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The Greening of Discovery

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Gurwwitch confronts the Hutchinson family about their wa$te. / PLANET GREEN

Tonight at 6 p.m., Discovery Home Channel becomes Planet Green, a testament to the fact that eco-mindedness has become part of the national consciousness, a mainstream attitude, and a really awesome ways for advertisers to sell things.

I’ve seen only a sampler of Planet Green’s shows sent by Discovery, but being a natural sucker for cable home shows in general, I’ll be checking out the live version soon.

For now, here are some of the reduced, reused and recycled themes that have emerged in the shows I’ve seen so far:

People are willing to save the planet, by any steps that a celebrity or quasi-celebrity tells them to take. The early Planet Green lineup relies heavily on star power and pseudo-star power, from “Supper Club,” and eco chat show hosted by Tom Bergeron, to Ed Begley’s Living with Ed, imported from HGTV, to upcoming green-living shows from Adrian Grenier and Leo DiCaprio (the producer of Greenburg, about the building of a “eco town” in Kansas.

Light bulb = idea. Planet Green’s first night of primetime includes the debut of Wa$ted!, hosted by Annabelle Gurwitch. Every episode, Gurwitch visits a different home—a suburban family, a frat house—to confront the residents about their waste, graphically. (She lays out the houses’ carbon footprint on satellite maps, stacks jugs of oil to represent the families’ energy use, etc.) It’s an entertaining—sorry, ecotaining!—show, but even after a few episodes the suggestions (and those on shows like Living with Ed) begin to sound the same. I lost count of how many times, screening Planet Green shows, I was told to buy compact fluorescent bulbs. How many cable shows does it take to change a light bulb? 24 hours’ a day worth, apparently.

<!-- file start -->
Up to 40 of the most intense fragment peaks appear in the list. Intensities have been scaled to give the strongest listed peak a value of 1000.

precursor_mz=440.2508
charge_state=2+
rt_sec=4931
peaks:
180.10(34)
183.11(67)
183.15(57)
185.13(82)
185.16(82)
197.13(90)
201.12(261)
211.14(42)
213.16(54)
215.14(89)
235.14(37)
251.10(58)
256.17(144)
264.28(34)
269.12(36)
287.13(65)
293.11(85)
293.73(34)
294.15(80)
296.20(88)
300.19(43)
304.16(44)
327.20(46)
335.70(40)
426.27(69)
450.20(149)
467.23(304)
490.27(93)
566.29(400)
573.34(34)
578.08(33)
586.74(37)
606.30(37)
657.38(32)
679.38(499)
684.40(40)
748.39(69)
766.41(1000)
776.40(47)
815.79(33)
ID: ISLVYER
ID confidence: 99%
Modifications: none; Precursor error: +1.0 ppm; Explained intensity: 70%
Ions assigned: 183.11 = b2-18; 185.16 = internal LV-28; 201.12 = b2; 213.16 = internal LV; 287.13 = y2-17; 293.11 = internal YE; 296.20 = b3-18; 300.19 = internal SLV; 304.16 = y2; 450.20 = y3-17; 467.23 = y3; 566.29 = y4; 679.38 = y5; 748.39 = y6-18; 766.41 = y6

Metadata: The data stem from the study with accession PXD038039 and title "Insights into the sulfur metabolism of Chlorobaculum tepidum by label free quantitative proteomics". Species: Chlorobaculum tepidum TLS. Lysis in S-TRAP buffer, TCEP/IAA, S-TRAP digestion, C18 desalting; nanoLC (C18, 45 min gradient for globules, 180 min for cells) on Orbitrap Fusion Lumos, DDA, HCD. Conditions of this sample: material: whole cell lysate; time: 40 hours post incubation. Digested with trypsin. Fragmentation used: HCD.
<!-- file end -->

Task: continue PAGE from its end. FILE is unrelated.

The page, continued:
Being green = spending green. I’ve made this point before, but there’s an unspoken conflict behind green programming. Ad-supported TV is ultimately about selling things, or it ceases to exist. Green living is partly a matter of making better consumer choices—but it’s also, sometimes, about making the choice not to buy anything, or to reuse merchandise by buying used. Not an easy sell to advertisers. More often on the Planet Green shows I’ve seen so far, the emphasis is on better living through spending. Wa$ted! in particular emphasizes the treats and gadgets people can buy to live greener. Using too much gas? Buy a new motorcycle! And a expensive warmup jacket to wear on it! The commercialism is even more blatant on the auto show Mean Green Machines. In one episode, a hybrid Chevy Tahoe squares off against a gas-engine Silverado—in off-road racing, acceleration, towing, slalom—amounting to a big fat for GM trucks no matter who wins.

There’s good and bad in Planet Green’s organic-vegetables-plus-dessert approach: nobody wants to watch TV to be harangued into wearing a hairshirt, even if the hair is pasture-fed and free-range. And if people won’t watch, people won’t listen. But Planet Green represents a challenge that faces environmentalism in general as it morphs into the nebulous upscale lifestyle concept called “green”: at what point does change become so inoffensive that it’s hard to distinguish it from the thing you’re changing from?